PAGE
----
The luxury market is touted to be worth around US $ 1.3 trillion globally and is growing at around 5 per cent. In India, about 30 per cent of the luxury market is dominated by garments, personal items and fashion accessories and is worth around US $ 6.25, experiencing consistent robust growth for decades. In fact, with COVID-19 and the consumers becoming more conscious about spends, the luxury segment is getting a higher push.
In the menswear market, both internationally and in India, there is a growing interest in the seemingly unassuming pocket square that the younger generation is preferring over traditional ties. Pocket Square is a small piece of square fabric that is folded and inserted into the pocket of the suit jacket chest and gives a distinct look to the outfit. Globally, the market for luxury pocket squares is dominated by players like Hermes, Ralph Lauren, Louis Vuitton, Chanel, Gucci, Dior, Bulgari and PRADA. No Indian player has made a noticeable dent in this market, as yet, but recognising the opportunity and taking inspiration from Indian traditional weaves that have great reputation in the global luxury market, Gunjan Aggarwal and Bejoy Veer Suri co-founded Goulian Finch, and have entered the luxury retail domain of pocket squares with a bang. With the notion of reviving traditional handloom weaving and giving it an international twist, the duo has painstakingly created a brand that is world-class. It took them a lot of efforts and almost 2 years to perfect each design thread by thread, before they could start selling. What’s unique is that the brand deals with unconventional handwoven mulberry silk pocket squares that have been weaved painstakingly by the Benarasi weavers.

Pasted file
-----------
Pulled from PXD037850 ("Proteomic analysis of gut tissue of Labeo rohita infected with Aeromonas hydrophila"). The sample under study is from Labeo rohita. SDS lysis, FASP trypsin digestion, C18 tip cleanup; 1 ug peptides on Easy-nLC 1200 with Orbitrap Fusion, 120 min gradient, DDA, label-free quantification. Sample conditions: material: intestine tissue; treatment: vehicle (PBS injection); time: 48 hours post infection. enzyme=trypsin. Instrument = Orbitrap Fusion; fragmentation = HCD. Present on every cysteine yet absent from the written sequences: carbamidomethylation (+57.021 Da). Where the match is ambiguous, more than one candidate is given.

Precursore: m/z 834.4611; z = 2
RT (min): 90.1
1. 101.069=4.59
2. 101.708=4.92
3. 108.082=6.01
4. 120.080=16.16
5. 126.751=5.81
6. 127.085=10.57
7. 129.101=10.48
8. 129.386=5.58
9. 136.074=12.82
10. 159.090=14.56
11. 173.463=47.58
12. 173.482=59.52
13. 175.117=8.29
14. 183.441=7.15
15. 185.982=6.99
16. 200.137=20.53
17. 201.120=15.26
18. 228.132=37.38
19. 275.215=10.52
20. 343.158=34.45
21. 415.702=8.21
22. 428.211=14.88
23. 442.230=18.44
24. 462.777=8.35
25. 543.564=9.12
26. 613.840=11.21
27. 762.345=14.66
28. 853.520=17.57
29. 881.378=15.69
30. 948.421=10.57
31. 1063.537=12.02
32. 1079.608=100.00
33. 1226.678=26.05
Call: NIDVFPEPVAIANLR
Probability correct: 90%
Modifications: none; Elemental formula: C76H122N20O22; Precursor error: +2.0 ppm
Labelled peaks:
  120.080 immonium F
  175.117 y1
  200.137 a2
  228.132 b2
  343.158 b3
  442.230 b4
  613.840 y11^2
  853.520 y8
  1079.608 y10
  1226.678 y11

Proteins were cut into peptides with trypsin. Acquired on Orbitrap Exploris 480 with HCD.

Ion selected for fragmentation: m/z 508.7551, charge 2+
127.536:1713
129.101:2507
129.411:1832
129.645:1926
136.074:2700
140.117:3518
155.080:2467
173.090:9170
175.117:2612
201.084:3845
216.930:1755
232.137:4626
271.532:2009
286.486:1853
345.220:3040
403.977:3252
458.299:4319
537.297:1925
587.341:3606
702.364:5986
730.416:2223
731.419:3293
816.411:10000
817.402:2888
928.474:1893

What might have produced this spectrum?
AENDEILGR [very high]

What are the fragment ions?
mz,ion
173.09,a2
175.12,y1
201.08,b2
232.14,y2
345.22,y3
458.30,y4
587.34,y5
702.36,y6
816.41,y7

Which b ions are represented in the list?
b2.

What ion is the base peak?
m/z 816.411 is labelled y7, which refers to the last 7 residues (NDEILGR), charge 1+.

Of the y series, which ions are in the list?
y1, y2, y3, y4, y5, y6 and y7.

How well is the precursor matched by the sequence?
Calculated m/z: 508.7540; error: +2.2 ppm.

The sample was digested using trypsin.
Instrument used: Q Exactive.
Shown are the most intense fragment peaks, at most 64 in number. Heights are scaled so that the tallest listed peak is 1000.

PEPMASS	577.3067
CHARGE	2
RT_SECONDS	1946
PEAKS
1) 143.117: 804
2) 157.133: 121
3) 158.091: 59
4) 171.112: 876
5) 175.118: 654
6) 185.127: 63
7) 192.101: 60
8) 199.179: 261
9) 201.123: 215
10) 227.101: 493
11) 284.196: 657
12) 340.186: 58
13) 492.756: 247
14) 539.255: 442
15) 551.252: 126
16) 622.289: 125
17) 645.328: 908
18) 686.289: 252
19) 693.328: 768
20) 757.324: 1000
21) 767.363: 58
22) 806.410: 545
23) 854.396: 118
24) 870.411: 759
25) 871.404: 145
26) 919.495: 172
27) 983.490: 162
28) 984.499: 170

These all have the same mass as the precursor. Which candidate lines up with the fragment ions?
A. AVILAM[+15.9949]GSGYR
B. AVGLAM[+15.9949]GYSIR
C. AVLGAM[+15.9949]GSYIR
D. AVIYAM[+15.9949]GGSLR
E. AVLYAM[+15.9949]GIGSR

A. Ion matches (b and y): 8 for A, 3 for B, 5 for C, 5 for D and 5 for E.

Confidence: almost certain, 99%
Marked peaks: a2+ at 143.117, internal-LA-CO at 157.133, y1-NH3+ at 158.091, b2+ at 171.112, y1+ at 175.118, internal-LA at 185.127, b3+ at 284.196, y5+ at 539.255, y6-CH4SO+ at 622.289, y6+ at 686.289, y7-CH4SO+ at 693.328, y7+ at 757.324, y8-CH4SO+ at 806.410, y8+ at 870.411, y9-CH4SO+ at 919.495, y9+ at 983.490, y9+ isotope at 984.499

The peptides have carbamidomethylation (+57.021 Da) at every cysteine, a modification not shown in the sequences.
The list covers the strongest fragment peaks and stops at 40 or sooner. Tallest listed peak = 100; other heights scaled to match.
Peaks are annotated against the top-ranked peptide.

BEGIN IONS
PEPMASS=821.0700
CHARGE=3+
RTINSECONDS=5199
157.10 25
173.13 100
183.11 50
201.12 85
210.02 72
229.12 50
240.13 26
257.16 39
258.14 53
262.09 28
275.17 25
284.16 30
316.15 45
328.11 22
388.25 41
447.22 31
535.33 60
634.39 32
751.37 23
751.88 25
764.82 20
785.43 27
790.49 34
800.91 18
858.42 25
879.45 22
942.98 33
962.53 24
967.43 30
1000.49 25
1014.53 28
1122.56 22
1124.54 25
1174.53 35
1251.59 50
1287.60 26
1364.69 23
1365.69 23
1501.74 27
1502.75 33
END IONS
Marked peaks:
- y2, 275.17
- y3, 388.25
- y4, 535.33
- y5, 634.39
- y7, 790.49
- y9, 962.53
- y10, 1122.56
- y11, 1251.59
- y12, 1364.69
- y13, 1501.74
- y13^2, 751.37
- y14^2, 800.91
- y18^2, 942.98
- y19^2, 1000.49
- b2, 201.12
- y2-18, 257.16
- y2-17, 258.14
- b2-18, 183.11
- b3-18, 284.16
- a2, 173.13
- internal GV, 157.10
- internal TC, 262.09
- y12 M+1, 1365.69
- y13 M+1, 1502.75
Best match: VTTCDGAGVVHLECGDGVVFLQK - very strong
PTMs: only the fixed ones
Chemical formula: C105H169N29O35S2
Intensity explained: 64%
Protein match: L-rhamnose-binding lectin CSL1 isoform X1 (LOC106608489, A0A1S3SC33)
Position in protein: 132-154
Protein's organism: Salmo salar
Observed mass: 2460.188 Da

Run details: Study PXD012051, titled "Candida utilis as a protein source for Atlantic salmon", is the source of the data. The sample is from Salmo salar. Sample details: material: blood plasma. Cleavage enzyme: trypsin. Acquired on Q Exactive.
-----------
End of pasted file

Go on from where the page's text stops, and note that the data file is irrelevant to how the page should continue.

In conversation with the Founders of Goulian Finch to know more about the brand…
Flagging off Goulian Finch
“We went on a trip to France, and there, I saw men wearing pretty coloured pocket squares and we were inspired by that. So, we wanted to create hand-painted pocket squares, but by the time we were starting on this thought, we realised that the market already had similar products, but the art on these were digitally printed, so that took me on a journey to Benaras. I figured that the weavers in this part of the country were facing a difficult time because of the rise of electric loom. Getting men a flavour of hand-weaved accessory was then a priority for me and I got my first set of trial pieces done from here. The first design was supposed to be in seven colours, but there were lots of technical issues. Then we hired a team in Benaras who could work with the weavers and make them understand how to weave a pocket square,” Gunjan recalled the journey from the beginning.
The couple mentioned that it was not an easy journey for them and it took a long while and multiple visits for them to finalise every product. “Initially, they refused straight out. They didn’t want to do smaller designs as it took more efforts… and then we involved somebody who works at a university there and has worked with the weavers. We’ve been lucky to put together a team. It took us almost 2 years to get our first sample,” Gunjan further added.
Overcoming the challenges
“Even today, it’s a nightmare for us to go back and look at the numbers because when we started, we were so passionate about it we didn’t even look at the numbers. Each sample was setting us back by 40,000-50,000. But, we didn’t let the financials hit us. There are some other aspects to a pocket square, like hand-rolling. To find someone in India to do that took us 6 months. Finally, we got someone and trained her through YouTube videos,” Gunjan listed out the challenges they have faced.